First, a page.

Contractor Safety Share

Sharing safety information

Electricity Deserves Respect in All Forms

Electricity Deserves Respect in All Forms


An employee was working in a mechanical room on a scaffold about 10 feet from the floor.  The employee was using a battery powered screw gun when his arm bumped a ½ inch EMT conduit.  The conduit “sparked and popped” at a coupling that separated and gouged one of the wires inside the conduit.  In the heighten awareness of this incident, several other conduit separations were discovered.  The area was under a renovation and several similar incidents occurred during a previous renovation two years ago.  The concern for this incident is the potential for electrocution if the conduit became energized and circuit protection overload (breakers/fuses) would fail.  The chance of this happening is very small, but the fact it could happen by chance is the hazard we need to know and control.

Factors to consider at your site and/or project include, but not limited to the following:

  • The conduit separations are believed to be caused by physical damage or mechanical interference from other crafts.  The incidents occurred during major renovations with craft personnel working in areas with very limited space for employees, equipment and tools.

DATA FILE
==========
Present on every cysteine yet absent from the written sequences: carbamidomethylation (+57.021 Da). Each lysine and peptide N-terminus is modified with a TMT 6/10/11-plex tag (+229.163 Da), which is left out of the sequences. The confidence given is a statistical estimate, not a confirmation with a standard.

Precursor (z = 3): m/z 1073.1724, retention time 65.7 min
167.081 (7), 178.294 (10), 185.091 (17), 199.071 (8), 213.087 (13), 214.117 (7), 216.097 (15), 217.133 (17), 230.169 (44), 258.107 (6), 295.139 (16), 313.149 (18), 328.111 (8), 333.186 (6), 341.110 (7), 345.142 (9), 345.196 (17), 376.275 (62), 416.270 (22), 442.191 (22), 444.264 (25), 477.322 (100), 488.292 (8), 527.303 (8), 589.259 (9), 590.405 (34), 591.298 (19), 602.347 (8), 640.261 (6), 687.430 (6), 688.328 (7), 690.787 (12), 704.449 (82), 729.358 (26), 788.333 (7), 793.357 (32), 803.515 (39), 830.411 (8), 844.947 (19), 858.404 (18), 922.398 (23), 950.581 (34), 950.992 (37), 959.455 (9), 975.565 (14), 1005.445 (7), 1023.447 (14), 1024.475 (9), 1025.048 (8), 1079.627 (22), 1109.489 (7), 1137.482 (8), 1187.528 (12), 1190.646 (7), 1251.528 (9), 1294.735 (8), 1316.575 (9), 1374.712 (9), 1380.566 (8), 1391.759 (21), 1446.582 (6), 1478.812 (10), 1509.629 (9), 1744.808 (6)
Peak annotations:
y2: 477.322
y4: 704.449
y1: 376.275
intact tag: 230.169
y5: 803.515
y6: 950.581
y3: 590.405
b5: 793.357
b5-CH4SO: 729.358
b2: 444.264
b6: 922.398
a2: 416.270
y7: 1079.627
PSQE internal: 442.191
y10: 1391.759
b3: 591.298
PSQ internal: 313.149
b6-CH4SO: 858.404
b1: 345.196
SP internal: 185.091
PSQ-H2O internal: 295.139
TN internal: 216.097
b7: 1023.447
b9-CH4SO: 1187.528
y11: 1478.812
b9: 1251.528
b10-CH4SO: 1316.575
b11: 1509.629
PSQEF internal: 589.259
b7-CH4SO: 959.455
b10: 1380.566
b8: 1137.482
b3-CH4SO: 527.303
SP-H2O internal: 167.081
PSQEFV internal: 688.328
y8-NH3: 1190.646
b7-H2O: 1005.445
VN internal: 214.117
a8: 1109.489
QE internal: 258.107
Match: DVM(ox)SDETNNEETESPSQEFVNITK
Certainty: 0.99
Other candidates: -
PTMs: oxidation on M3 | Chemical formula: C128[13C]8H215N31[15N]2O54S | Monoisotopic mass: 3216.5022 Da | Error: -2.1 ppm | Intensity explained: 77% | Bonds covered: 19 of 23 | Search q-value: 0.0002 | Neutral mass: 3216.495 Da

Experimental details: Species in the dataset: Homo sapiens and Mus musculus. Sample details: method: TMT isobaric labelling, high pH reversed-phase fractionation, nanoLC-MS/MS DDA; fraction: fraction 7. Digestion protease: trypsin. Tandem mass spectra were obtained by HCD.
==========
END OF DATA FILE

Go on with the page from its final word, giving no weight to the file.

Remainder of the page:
• The sizes of the conduit involved were ½ or ¾ inch EMT conduit.  EMT stands for Electrical Metallic Tubing.  EMT conduit is not as strong as rigid conduit and the EMT couplings are a compression fitting where rigid couplings are threaded.
  • Never climb, step, crawl or walk on any conduit.  Never push, pull or lean a ladder against a conduit.  Conduit is not structurally designed to support any load other than the wires inside of them.  Give conduit the same respect you would for process piping or sprinkler lines.
  • If conduit is in your way, or your activity may physically contact conduit, discuss this with your supervisor.  An electrician may need to be consulted on moving or protecting the conduit. 
    If you would happen to damage or observe damaged conduit, report it to you supervisor immediately.
Consider this example as you complete today’s work activities.
Safety Flash Action Items:
  • Date Contractor Safety Flash posted for all employees to review: _______________
  • Safety Talk meeting date: _______________
  • Full employee attendance and participation at safety meeting to review this incident (documentation required).
  • Employees understand urgency in protecting themselves and others.
  • Supervisors and Employees are clear which items shared in this Safety Flash are mandatory.
  • Employees/Supervisors will focus on recommended actions during future work activities of a similar nature.
Contract Firm Management Rep Signature____________________

THINK about the hazards associated with your particular work, and the steps that can be taken to increase safety on your job.


If you have questions about this CONTRACTOR SAFETY FLASH, please contact

Comments are closed